554 F2d 783 United States v. Jenkins

554 F.2d 783

42 A.L.R.Fed. 897

UNITED STATES of America, Plaintiff-Appellee,
William JENKINS, Defendant-Appellant.

No. 76-2365.

United States Court of Appeals,
Sixth Circuit.

Argued Feb. 10, 1977.
Decided May 4, 1977.

Thomas E. Jackson, John W. Tapp, Frederick L. Miller, William Jenkins, Detroit, Mich., for defendant-appellant.

Philip VanDam, U. S. Atty., Harold Z. Gurewitz, Detroit, Mich., for plaintiff-appellee.

Before CELEBREZZE and LIVELY, Circuit Judges, and SILER*, District Judge.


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The defendant was convicted in the District Court on three counts of violating 18 U.S.C. § 1361.1 The indictments charged him with causing others to enter and trespass upon Government-owned real property, that is, vacant houses owned by the Department of Housing and Urban Development (HUD).


During 1973-74, HUD was repairing and selling in Detroit some houses which it had acquired from lending institutions pursuant to its Federal Housing Administration mortgage insurance program following default and foreclosure. Any licensed realtor was allowed to show these houses to potential buyers for the purpose of sale. Occupancy of these properties prior to closing of sales was not permitted, except in special situations, none of which applied in this case.


The defendant, a realtor, showed prospective buyers three of these homes,2 quoted them a sales price, accepted and apparently kept down payments of $300.00 to $750.00, gave them keys to the houses and told them to move in. As HUD had not granted authority for them to move in, when it discovered that the houses had tenants before the closings had been effected, it advised the occupants they could not remain and expended sums of money on legal fees3 for eviction proceedings for all three houses. In each case, HUD attempted unsuccessfully to qualify the tenants to purchase the property occupied. No physical damage to the homes during these occupancies was proven at the trial.


In overruling the motions for judgment of acquittal, one at the close of the Government's case and another after the verdict,4 the court ruled that the defendant's causing the unlawful occupancy, thereby requiring the Government to expend sums of money for eviction, amounted to depredation under the statute.


The trial court held and so instructed the jury that "A trespass resulted in a continuing adverse occupation of real estate in a manner which prevents the owner thereof from exercising the rights and benefits of ownership for a significant period of time may constitute such a change in condition of the property as to constitute an injury or depredation thereof, whether or not the condition of the property remains adversely changed upon the ultimate recovery of possession by the owner."


With this we cannot agree. This is clearly a case which should have been brought in state court for fraud or obtaining money under false pretenses. Instead, we are called upon to stretch the limits of this statute to encompass such a factual situation, which cannot be done. Rather, the courts must strictly construe the criminal laws. See, e. g., United States v. Bass, 404 U.S. 336, 92 S.Ct. 515, 30 L.Ed.2d 488 (1971).


This statute has been used in cases involving the taking of fixtures from a building, Edwards v. United States, 361 F.2d 732 (8th Cir. 1966); unauthorized logging in a national forest, Magnolia Motor and Logging Co. v. United States, 264 F.2d 950 (9th Cir.), cert. denied, 361 U.S. 815, 80 S.Ct. 54, 4 L.Ed.2d 61 (1959); or damaging Selective Service files, United States v. Donner, 497 F.2d 184 (7th Cir.), cert. denied, 419 U.S. 1047, 95 S.Ct. 619, 42 L.Ed.2d 641 (1974); United States v. Eberhardt, 417 F.2d 1009 (4th Cir. 1969), cert. denied sub nom. Berrigan v. United States, 397 U.S. 909, 90 S.Ct. 907, 25 L.Ed.2d 90 (1970). However it has never been applied to the type of factual situation presented here. Nor should it be, for it simply does not apply to the facts of this case.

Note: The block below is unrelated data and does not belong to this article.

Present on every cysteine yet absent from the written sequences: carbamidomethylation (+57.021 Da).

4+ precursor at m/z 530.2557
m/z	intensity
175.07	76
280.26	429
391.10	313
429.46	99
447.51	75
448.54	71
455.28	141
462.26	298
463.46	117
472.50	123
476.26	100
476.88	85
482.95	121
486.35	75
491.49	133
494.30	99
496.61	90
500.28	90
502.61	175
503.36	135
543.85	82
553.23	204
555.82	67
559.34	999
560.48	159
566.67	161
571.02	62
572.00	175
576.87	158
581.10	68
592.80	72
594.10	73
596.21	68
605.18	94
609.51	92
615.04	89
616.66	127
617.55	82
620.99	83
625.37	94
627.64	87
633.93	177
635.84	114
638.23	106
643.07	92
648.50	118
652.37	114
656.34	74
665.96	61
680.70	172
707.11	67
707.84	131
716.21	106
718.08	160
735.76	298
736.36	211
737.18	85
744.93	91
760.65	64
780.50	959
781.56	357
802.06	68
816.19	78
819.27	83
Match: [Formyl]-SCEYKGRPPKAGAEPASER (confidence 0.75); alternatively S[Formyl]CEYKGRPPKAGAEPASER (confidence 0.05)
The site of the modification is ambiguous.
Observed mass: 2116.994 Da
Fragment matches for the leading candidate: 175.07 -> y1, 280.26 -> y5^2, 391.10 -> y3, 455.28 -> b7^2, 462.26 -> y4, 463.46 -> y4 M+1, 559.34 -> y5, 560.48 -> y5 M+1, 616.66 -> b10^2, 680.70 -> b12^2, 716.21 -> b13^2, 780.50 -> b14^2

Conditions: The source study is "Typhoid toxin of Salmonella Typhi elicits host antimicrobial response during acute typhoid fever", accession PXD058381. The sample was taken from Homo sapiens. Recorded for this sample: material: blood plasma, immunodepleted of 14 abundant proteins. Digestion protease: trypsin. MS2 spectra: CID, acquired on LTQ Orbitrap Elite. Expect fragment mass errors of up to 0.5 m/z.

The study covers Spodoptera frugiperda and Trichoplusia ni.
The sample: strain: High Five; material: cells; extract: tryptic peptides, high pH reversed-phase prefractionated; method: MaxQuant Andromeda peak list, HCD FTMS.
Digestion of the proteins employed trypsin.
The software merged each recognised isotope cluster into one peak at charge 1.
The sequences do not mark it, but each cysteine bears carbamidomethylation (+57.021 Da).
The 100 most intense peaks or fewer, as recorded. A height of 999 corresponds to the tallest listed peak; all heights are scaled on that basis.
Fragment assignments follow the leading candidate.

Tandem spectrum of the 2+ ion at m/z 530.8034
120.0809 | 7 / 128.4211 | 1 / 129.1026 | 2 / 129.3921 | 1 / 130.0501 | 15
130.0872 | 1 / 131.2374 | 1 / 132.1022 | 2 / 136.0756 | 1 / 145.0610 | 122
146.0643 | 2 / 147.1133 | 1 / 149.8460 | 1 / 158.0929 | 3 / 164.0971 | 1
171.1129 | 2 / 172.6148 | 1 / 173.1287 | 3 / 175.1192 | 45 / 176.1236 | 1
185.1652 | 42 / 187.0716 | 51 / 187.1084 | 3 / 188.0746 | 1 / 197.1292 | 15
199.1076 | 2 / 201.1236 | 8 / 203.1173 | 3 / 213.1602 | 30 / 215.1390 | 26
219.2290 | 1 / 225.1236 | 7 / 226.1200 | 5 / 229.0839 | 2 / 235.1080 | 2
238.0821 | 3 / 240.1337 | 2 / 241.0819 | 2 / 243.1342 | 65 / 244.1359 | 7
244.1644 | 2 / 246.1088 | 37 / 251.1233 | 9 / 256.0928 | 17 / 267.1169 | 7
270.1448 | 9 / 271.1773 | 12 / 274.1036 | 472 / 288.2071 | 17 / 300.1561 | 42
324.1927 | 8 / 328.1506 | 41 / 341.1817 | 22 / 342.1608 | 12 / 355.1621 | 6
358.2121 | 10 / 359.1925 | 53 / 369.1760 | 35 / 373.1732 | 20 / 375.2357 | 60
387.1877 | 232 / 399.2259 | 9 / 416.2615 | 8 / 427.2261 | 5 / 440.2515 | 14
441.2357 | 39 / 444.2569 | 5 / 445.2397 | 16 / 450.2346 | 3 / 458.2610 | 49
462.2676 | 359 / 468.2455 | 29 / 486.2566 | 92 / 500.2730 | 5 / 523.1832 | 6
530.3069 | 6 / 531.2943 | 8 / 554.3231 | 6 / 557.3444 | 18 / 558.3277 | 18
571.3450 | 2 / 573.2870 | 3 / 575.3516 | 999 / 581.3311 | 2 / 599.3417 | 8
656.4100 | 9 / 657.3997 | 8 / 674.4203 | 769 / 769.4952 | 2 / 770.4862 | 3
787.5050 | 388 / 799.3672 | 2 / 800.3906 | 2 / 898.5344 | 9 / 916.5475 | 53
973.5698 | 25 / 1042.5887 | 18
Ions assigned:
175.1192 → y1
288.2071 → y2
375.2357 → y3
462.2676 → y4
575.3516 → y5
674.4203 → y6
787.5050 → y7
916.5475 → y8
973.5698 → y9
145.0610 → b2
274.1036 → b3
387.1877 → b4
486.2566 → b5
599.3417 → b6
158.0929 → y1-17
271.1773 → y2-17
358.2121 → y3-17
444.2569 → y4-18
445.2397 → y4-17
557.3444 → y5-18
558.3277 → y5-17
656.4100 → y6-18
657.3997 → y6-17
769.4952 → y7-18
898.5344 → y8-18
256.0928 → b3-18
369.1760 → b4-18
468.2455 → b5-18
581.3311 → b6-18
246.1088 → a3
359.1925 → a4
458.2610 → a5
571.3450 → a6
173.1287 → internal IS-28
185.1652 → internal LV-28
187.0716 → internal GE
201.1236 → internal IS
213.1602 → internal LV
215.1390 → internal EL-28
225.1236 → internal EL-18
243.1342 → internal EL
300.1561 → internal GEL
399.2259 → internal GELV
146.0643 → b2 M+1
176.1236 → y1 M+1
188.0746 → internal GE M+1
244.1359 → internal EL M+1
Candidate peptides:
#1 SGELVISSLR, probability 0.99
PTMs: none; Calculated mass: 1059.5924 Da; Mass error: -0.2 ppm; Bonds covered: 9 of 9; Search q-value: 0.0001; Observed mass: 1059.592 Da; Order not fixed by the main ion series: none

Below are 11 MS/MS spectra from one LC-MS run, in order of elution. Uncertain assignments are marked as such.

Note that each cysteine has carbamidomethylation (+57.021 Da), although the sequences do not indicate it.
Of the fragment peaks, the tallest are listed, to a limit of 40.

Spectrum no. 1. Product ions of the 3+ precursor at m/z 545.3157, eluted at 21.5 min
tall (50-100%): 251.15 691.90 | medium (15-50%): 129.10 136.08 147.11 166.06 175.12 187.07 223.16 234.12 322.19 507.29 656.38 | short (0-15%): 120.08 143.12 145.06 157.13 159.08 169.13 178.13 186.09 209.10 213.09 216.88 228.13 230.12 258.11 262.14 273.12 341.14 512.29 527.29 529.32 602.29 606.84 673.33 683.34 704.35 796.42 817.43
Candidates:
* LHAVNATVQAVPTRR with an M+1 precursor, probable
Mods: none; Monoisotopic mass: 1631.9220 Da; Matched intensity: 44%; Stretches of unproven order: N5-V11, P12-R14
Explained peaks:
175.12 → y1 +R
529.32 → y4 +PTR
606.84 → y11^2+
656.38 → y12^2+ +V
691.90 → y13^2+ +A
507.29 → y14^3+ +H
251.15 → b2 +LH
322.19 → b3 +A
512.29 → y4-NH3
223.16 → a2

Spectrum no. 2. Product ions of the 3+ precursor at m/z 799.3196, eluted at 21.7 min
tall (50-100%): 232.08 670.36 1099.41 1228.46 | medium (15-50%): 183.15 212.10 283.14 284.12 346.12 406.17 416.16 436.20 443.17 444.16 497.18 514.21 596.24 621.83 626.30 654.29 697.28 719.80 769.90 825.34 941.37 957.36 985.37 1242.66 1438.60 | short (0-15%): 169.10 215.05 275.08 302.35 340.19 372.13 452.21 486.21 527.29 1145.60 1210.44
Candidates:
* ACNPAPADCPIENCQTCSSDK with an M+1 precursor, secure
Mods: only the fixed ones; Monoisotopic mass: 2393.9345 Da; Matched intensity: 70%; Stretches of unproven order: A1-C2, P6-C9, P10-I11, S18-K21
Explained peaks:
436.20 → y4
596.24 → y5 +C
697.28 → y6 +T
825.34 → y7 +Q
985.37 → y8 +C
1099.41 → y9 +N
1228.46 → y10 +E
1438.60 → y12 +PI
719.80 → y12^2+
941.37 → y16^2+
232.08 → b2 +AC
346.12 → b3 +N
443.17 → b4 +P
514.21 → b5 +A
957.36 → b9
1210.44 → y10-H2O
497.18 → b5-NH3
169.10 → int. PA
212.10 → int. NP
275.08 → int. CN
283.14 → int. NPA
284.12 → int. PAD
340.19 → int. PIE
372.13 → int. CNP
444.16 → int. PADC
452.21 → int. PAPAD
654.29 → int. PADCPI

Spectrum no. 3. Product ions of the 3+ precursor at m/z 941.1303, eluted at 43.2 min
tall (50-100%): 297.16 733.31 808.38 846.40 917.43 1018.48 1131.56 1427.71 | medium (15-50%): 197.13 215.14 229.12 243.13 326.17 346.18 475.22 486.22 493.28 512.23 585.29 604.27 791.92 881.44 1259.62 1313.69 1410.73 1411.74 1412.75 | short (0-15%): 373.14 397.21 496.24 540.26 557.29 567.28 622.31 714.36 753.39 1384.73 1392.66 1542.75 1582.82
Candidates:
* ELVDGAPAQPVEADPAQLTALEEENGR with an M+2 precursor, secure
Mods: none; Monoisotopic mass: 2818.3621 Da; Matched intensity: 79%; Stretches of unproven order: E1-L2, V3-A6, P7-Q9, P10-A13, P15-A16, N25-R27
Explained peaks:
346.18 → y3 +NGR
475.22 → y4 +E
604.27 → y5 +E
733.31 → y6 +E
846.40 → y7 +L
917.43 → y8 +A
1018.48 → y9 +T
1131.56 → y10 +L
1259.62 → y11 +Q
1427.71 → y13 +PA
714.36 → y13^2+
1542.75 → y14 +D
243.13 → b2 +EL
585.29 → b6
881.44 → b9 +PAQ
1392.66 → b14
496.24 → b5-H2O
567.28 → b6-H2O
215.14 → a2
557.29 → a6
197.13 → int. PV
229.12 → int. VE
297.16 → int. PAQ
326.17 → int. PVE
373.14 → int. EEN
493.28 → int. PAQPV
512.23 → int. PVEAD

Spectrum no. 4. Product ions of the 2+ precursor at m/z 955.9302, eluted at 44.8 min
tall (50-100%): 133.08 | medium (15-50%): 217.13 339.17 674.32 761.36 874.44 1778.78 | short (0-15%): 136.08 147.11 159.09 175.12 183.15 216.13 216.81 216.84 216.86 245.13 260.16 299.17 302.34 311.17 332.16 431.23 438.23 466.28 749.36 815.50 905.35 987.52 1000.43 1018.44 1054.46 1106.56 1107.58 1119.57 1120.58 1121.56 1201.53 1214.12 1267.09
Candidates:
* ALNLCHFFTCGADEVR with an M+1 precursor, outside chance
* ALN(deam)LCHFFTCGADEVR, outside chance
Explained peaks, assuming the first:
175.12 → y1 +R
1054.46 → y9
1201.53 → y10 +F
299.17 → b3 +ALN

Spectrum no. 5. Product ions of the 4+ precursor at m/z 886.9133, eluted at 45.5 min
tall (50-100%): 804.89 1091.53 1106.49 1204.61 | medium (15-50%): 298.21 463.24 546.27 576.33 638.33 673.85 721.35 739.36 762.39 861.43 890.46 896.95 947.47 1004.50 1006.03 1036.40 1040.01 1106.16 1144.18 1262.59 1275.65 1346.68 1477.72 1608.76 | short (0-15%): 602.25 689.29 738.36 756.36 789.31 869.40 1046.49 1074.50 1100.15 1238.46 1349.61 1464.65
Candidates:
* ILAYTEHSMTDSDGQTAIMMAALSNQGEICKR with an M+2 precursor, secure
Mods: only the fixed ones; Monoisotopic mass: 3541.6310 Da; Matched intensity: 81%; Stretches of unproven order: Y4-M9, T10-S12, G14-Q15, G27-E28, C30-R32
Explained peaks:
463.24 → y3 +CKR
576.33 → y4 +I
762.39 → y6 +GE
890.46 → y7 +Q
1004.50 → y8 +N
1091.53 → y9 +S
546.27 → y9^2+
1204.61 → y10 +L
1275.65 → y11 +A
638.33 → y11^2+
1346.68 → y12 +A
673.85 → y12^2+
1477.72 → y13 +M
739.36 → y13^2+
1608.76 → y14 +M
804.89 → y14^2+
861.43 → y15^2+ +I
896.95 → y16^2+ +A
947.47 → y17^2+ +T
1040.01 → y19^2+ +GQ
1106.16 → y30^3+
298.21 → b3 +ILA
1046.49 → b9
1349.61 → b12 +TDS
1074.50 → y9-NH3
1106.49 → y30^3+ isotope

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As there was no physical damage to the property, there cannot be an "injury" thereon. Thus, the issue is whether a "depredation" was committed under these facts. The statute does not define "depredation," so one must find the dictionary or common meaning of the word. Webster's New World Dictionary (2d College ed. 1970) defines "depredation" as "the act or an instance of robbing, plundering, or laying waste." It was similarly defined in Deal v. United States, 274 U.S. 277, 283, 47 S.Ct. 613, 71 L.Ed. 1045 (1927), citing Century Dictionary, as " 'the act of plundering; a robbing; a pillaging.' " We feel that is still a correct definition.


Therefore, the judgment below is vacated and this matter is remanded to the District Court to enter a judgment of acquittal on all counts of the indictment upon which the defendant was convicted.


Honorable Eugene E. Siler, Jr., United States District Judge for the Eastern and Western Districts of Kentucky, sitting by designation


18 U.S.C. § 1361 provides in part:

Whoever wilfully injures or commits any depredation against any property of the United States, or of any department or agency thereof, or any property which has been or is being manufactured or constructed for the United States or any department or agency thereof, shall be (guilty of an offense against the United States).


The defendant showed four prospective buyers to the houses, but the count for one of these was dismissed on motion for judgment of acquittal. The court below found there was no evidence of expenses in connection with the eviction of the fourth occupant, so no depredation had been proven


As two of the legal fees exceeded $100.00 and the other was for less than $100.00, the defendant was convicted on two felony counts and one misdemeanor count


As the defendant offered no proof, he did not make another motion for judgment of acquittal